Seb.        Ha, ha!
What things are these, my lord Antonio?
Will money buy ’em?
  Ant.        Very like; one of them        292
Is a plain fish, and, no doubt, marketable.
  Pros.  Mark but the badges 19 of these men, my lords,
Then say if they be true. This mis-shapen knave,
His mother was a witch, and one so strong        296
That could control the moon, make flows and ebbs,
And deal in her command without 20 her power.
These three have robb’d me; and this demi-devil—
For he’s a bastard one—had plotted with them        300
To take my life. Two of these fellows you
Must know and own; this thing of darkness I
Acknowledge mine.
  Cal.        I shall be pinch’d to death.        304
  Alon.  Is not this Stephano, my drunken butler?
  Seb.  He is drunk now. Where had he wine?
  Alon.  And Trinculo is reeling ripe. Where should they
Find this grand liquor that hath gilded 21 ’em?        308
How cam’st thou in this pickle?
  Trin.  I have been in such a pickle since I saw you last that, I fear
me, will never out of my bones. I shall not fear fly-blowing.
  Seb.  Why, how now, Stephano!        312
  Ste.  O, touch me not; I am not Stephano, but a cramp.
  Pros.  You’d be King o’ the isle, sirrah?
  Ste.  I should have been a sore one then.
  Alon.  This is a strange thing as e’er I look’d on.  Pointing to CALIBAN.        316
  Pros.  He is disproportion’d in his manners
As in his shape. Go, sirrah, to my cell;
Take with you your companions. As you look
To have my pardon, trim it handsomely.        320
  Cal.  Ay, that I will; and I’ll be wise hereafter
And seek for grace. What a thrice-double ass
Was I, to take this drunkard for a god
And worship this dull fool!        324
  Pros.        Go to; away!
  Alon.  Hence, and bestow your luggage where you found it.
  Seb.  Or stole it, rather.  [Exeunt CAL., STE., and TRIN.]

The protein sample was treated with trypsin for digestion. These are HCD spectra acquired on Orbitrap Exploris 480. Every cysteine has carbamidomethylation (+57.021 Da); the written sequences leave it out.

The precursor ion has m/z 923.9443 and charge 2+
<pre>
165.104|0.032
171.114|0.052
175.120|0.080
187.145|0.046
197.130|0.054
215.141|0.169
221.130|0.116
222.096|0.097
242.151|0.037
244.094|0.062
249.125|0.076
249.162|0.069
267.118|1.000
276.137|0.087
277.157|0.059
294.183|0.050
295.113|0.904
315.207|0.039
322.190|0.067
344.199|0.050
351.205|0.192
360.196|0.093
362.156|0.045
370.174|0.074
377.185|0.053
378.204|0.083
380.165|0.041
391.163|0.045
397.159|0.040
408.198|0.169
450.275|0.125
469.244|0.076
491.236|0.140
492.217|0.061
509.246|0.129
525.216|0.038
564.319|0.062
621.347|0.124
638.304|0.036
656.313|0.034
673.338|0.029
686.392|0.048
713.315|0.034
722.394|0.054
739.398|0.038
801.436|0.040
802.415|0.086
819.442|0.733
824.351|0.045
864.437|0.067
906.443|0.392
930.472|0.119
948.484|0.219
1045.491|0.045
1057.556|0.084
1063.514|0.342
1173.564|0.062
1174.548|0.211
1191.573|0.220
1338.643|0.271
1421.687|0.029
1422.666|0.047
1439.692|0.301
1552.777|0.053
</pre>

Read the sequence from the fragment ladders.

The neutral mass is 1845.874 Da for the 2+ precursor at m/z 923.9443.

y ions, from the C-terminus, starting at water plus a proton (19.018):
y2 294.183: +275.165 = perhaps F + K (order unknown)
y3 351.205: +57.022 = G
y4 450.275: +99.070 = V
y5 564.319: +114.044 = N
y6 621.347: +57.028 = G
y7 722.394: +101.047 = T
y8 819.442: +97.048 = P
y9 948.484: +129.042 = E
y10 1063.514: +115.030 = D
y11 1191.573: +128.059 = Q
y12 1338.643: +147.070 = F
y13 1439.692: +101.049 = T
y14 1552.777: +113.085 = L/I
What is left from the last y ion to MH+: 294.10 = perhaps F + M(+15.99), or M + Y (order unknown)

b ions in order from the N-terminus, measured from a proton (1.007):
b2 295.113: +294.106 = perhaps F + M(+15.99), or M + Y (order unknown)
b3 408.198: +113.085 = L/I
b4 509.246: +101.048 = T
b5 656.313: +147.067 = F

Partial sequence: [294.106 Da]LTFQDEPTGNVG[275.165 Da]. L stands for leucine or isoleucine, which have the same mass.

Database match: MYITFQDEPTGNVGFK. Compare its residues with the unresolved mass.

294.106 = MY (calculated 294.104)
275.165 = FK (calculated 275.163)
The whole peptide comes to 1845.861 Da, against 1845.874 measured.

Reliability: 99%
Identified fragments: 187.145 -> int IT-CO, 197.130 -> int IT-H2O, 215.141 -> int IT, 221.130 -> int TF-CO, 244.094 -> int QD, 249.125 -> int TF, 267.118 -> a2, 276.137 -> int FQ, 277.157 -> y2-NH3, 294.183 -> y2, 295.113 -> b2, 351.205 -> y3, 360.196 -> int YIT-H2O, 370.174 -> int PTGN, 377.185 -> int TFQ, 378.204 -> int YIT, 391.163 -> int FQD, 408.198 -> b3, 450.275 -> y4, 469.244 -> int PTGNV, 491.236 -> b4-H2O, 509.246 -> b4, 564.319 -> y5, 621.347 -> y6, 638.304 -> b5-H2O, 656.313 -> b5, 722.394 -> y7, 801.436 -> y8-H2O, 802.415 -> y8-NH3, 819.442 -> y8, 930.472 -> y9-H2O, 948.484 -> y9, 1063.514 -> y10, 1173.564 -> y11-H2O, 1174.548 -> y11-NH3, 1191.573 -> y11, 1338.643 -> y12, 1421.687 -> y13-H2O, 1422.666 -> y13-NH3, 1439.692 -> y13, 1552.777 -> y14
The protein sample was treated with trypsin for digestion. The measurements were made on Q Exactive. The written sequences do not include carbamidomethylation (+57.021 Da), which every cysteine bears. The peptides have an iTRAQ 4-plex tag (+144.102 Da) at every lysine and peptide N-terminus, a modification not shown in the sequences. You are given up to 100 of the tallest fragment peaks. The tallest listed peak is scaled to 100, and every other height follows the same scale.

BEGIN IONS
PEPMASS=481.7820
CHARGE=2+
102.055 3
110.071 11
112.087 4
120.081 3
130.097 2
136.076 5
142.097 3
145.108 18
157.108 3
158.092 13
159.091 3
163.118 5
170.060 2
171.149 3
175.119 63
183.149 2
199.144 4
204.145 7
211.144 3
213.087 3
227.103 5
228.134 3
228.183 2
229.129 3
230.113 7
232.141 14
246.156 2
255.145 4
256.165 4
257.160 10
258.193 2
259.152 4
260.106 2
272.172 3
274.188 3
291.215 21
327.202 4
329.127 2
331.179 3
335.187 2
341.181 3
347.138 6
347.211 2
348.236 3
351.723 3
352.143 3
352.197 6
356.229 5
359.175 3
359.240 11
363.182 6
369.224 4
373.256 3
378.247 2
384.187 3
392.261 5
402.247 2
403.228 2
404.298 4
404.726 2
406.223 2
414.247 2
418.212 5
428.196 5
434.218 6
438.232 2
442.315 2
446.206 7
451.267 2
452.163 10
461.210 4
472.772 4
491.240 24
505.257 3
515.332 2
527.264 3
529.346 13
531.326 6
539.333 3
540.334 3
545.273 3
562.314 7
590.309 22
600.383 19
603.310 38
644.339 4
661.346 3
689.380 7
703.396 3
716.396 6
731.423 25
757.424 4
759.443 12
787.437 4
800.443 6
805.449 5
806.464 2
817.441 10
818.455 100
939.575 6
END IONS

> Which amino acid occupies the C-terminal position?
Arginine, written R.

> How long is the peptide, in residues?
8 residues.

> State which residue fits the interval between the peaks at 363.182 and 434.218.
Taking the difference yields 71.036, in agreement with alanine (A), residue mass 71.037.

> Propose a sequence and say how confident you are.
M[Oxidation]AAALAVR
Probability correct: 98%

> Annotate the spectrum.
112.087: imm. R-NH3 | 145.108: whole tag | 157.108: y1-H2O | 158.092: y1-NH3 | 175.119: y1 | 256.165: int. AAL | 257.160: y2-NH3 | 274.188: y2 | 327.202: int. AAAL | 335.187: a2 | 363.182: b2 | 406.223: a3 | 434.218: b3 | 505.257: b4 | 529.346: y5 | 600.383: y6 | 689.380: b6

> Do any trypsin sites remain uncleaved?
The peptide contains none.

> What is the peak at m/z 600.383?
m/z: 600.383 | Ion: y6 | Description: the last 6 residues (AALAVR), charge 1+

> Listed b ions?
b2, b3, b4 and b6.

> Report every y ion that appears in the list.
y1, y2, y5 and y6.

Pros.  Sir, I invite your Highness and your train        328
To my poor cell, where you shall take your rest
For this one night; which, part of it, I’ll waste
With such discourse as, I not doubt, shall make it
Go quick away,—the story of my life        332
And the particular accidents gone by
Since I came to this isle. An in the morn
I’ll bring you to your ship and so to Naples,
Where I have hope to see the nuptial        336
Of these our dear-belov’d solemnized;
And thence retire me to my Milan, where
Every third thought shall be my grave.
  Alon.        I long        340
To hear the story of your life, which must
Take the ear strangely.
  Pros.        I’ll deliver all;
And promise you calm seas, auspicious gales,        344
And sail so expeditious that shall catch
Your royal fleet far off. [Aside to ARI.] My Ariel, chick,
That is thy charge. Then to the elements
Be free, and fare thou well! Please you, draw near.  Exeunt omnes.        348
Note 1. Fail. [back]
Note 2. Burden. [back]
Note 3. Protects from the weather. [back]
Note 4. Feel emotion as keenly. [back]
Note 5. Beings half as big as puppets. [back]
Note 6. Sympathetic. [back]
Note 7. Utterly. [back]
Note 8. Natural pity. [back]
Note 9. Shore of reason. [back]
Note 10. Take off my magician’s robes. [back]
Note 11. Deceive. [back]
Note 12. Wonder. [back]
Note 13. Hour-glasses. [back]
Note 14. Ready. [back]
Note 15. See. [back]
Note 16. Dazed. [back]
Note 17. Trouble. [back]
Note 18. Alone. [back]
Note 19. Showing they were Alonso’s servants. [back]
Note 20. Beyond. [back]
Note 21. Made drunk. [back]